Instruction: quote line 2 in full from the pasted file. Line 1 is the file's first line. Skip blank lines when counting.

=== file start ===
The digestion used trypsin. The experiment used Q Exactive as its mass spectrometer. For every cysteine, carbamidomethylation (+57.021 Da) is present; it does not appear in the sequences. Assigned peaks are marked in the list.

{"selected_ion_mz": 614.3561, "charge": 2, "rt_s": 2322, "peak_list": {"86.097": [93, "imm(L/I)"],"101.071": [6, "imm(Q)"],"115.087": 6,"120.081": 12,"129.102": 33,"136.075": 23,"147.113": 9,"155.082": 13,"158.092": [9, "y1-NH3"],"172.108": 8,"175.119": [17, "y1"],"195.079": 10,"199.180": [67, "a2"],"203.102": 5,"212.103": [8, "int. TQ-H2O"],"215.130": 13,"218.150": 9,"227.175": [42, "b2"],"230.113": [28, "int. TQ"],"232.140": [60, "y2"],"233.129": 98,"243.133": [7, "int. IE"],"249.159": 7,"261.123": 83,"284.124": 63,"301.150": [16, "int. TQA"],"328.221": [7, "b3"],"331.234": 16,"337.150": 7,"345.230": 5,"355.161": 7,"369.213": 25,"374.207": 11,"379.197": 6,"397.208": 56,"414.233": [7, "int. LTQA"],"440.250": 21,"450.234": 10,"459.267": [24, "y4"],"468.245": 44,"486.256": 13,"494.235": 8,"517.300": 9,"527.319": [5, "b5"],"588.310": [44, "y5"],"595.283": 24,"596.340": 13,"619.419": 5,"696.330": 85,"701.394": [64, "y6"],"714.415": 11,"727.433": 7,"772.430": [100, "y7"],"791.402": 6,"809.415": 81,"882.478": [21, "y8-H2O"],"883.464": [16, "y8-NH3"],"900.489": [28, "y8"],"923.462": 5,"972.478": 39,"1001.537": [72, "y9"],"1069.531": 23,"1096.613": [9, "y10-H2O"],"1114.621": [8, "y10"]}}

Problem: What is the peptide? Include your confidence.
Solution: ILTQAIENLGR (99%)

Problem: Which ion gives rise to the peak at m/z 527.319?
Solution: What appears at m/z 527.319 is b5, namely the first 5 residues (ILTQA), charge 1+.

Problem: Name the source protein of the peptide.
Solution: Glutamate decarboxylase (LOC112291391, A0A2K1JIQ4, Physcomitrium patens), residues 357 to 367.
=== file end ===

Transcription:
{"selected_ion_mz": 614.3561, "charge": 2, "rt_s": 2322, "peak_list": {"86.097": [93, "imm(L/I)"],"101.071": [6, "imm(Q)"],"115.087": 6,"120.081": 12,"129.102": 33,"136.075": 23,"147.113": 9,"155.082": 13,"158.092": [9, "y1-NH3"],"172.108": 8,"175.119": [17, "y1"],"195.079": 10,"199.180": [67, "a2"],"203.102": 5,"212.103": [8, "int. TQ-H2O"],"215.130": 13,"218.150": 9,"227.175": [42, "b2"],"230.113": [28, "int. TQ"],"232.140": [60, "y2"],"233.129": 98,"243.133": [7, "int. IE"],"249.159": 7,"261.123": 83,"284.124": 63,"301.150": [16, "int. TQA"],"328.221": [7, "b3"],"331.234": 16,"337.150": 7,"345.230": 5,"355.161": 7,"369.213": 25,"374.207": 11,"379.197": 6,"397.208": 56,"414.233": [7, "int. LTQA"],"440.250": 21,"450.234": 10,"459.267": [24, "y4"],"468.245": 44,"486.256": 13,"494.235": 8,"517.300": 9,"527.319": [5, "b5"],"588.310": [44, "y5"],"595.283": 24,"596.340": 13,"619.419": 5,"696.330": 85,"701.394": [64, "y6"],"714.415": 11,"727.433": 7,"772.430": [100, "y7"],"791.402": 6,"809.415": 81,"882.478": [21, "y8-H2O"],"883.464": [16, "y8-NH3"],"900.489": [28, "y8"],"923.462": 5,"972.478": 39,"1001.537": [72, "y9"],"1069.531": 23,"1096.613": [9, "y10-H2O"],"1114.621": [8, "y10"]}}